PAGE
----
Living your final days with dignity.
No one wants to think about end-of-life issues. But when a friend or family member is terminally ill, hospice can make the process easier by helping the patient live their final days with dignity. That’s the goal of Olympia Hospice Care, Inc. in Sherman Oaks, which serves patients and families throughout Los Angeles County.
Olympia Hospice Care’s full range of services for patients with a terminal condition include visits from doctors, nurses and home health aides; medical procedures such as mobile X-rays, ultrasounds, bloodwork and urinalysis; physical therapy; 24-hour pharmacy services; and transportation to/from hospital. But their offerings extend beyond the medical, in an effort to treat the whole person and his or her family. Patients are also provided pet and music therapy and spiritual services, while their families receive emotional support throughout this difficult process.
“We focus on respecting the patient’s rights and wishes,” says administrator Ana Safarian. One way the organization does that is by supporting the Medical Aid in Dying Act (MAID), which was legalized in California in June 2016. This act allows Olympia Hospice Care’s physicians to prescribe end-of-life medication to an eligible, terminally ill adult who can choose to self-administer the drug.
“Participating in MAID feels very natural for me,” shares Olympia Hospice Care’s medical director, Cary Nelson, MD. “I believe in the human spirit and the gift of life, but when disease strikes and infirmity and pain set in, the quality of life can be diminished too much. Each minute of each day is spent trying to figure out how to decrease the pain and end the suffering—for just five minutes, or an hour. Day after day, the patient goes through the same routine—until the compassionate, thoughtful voters in California enacted the ‘death with dignity law’ in 2016.”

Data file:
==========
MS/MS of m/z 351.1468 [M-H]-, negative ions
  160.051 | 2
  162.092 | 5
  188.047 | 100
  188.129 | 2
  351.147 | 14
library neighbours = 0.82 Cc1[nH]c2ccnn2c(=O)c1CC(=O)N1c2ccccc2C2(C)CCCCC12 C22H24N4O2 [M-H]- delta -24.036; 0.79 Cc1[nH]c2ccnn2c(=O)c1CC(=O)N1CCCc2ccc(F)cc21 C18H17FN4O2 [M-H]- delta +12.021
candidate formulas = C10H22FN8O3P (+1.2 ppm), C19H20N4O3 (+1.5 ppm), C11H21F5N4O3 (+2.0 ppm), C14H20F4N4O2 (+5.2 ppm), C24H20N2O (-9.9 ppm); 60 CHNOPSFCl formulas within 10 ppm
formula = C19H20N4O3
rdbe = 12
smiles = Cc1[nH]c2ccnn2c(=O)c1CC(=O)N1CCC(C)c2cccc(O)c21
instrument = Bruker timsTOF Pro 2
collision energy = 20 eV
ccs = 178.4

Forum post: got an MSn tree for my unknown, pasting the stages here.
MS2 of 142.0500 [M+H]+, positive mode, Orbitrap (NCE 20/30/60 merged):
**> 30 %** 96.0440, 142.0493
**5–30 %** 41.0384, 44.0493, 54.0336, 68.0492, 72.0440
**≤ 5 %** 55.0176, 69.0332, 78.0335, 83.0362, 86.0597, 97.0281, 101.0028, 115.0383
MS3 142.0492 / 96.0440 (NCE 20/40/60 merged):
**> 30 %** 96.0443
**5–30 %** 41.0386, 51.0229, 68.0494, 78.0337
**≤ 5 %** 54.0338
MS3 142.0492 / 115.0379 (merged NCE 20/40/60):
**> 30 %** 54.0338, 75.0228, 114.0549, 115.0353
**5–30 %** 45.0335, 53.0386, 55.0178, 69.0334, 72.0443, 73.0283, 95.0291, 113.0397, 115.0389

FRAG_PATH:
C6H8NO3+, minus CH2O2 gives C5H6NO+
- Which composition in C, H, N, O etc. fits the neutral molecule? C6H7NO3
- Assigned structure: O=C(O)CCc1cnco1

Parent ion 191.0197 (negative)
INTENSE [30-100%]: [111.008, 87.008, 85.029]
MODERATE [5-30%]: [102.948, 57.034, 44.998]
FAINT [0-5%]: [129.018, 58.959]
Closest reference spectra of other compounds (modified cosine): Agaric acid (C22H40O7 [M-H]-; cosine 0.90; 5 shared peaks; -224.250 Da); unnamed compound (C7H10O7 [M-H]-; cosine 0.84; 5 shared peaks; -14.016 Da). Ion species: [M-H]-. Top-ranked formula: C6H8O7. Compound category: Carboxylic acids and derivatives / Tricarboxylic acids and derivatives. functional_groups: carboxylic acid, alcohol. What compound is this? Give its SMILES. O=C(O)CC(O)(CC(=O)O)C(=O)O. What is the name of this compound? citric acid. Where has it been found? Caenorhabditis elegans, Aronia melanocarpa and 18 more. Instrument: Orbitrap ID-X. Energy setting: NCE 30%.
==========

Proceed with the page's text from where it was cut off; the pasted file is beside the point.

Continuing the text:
“Our staff is sincere in their approach and dedicated to providing exemplary patient care and compassion in their service—making the hospice experience as pleasant as possible.”
The doctor also encourages patients to get the most out of the time they do have on this earth. “I try to promote ‘living’ to my hospice patients while they are alive and able to do so. For example, I suggest to the housebound or chairbound patient to go outside, sit under the sun and warm their bones. Or they can make a smoothie out of their Boost or Ensure supplements for better nutrition and taste!”
Dr. Nelson joined the Olympia Hospice Care team in 2015. He received his undergraduate degree from UCLA and attended medical school in Guadalajara and at New York Medical College. Today he has a diverse practice, ranging from aesthetics to family medicine to hospice. He is a Diplomat of the American Board of Family Medicine and has owned and operated The Aesthetic Center and Medical Wellness in Torrance since 2014.
The experienced professionals at Olympia Hospice Care strive to ensure that your loved one is receiving personalized care, staying comfortable and maintaining their quality of life as much as possible. Under the guidance of physicians such as Dr. Nelson, hospice staff assist patients with their spiritual, physical and emotional needs—wherever the patients reside. Hospice services are available 24 hours a day, seven days a week. Doctors and nurses are on call after hours and over the weekend.
Olympia Hospice Care makes an effort to alleviate stress for the family when it comes to choosing hospice care for a loved one. “We understand there are a lot of questions and concerns,” says Ana. “We can schedule a private consultation with family members to answer any questions or concerns regarding hospice care.” And she adds that hospice care is a 100% benefit covered under Medicare Part A.
“Our staff is sincere in their approach and dedicated to providing exemplary patient care and compassion in their service—making the hospice experience as pleasant as possible,” says Dr. Nelson. “I like to sit and talk with patients, holding their hand or offering them a sip of water. It’s the little things that most people forget doctors are capable of, like compassion, empathy and sympathy.”